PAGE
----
Girls and young women with autism told their unique stories at the event, describing what it’s like to live in a world of injustice where rights are routinely oppressed, and voices silenced by a society that seemingly cannot take the time to consider a different way to view the world.

These were the real voices and no one failed to be moved by the passion and honesty with which young people presented their lives. It was impossible to miss the sense of pain and hurt that had been inflicted upon them by the arrogance and ignorance of a neuro-typical society that fails to accept difference and silences those who are not like them.

And yet the overwhelming impression was not despair, but hope. Hear these voices yourself by watching the video that Carrie and David Grant constructed from the contributions of over 60 people, 46 of whom are female, all with something to say about living with autism.

Other moving and insightful testimonies from young girls with autism and their mothers followed. Grace Dolan read a poem about her adolescence and the abuse she suffered. Painful at times, at one point her mother rose to support her during an obviously difficult recollection, but Grace told her to sit down as she was "all right". She was given a standing ovation by the audience.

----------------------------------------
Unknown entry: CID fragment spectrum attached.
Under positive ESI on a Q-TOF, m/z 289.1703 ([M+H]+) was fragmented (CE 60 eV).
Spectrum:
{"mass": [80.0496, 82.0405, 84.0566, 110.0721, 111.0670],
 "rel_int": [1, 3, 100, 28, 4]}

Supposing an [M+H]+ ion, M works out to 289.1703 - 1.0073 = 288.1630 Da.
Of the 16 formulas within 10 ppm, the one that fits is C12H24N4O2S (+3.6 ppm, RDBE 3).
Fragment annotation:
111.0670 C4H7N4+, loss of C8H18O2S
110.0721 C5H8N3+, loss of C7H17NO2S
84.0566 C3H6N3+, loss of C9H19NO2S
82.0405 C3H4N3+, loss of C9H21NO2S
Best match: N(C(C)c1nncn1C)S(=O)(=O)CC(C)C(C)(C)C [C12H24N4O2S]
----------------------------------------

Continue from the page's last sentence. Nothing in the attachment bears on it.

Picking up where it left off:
Such straightforward and honest representations became a theme for the day.

Talia Grant, aged 16, told us of the challenges through which she had struggled to gain her first job - and some job it was too, as the first autistic and black actor in television soap Hollyoaks.

The event also included the latest findings from leading academics in the field of austism.

I attended a workshop which highlighted the increased risk of mental health issues amongst girls where a diagnosis of autism has been missed. Social media was also seen as something that could expose girls (and boys) with autism to sites where behaviour such as self-harm is 'normalised' and can trigger them into action.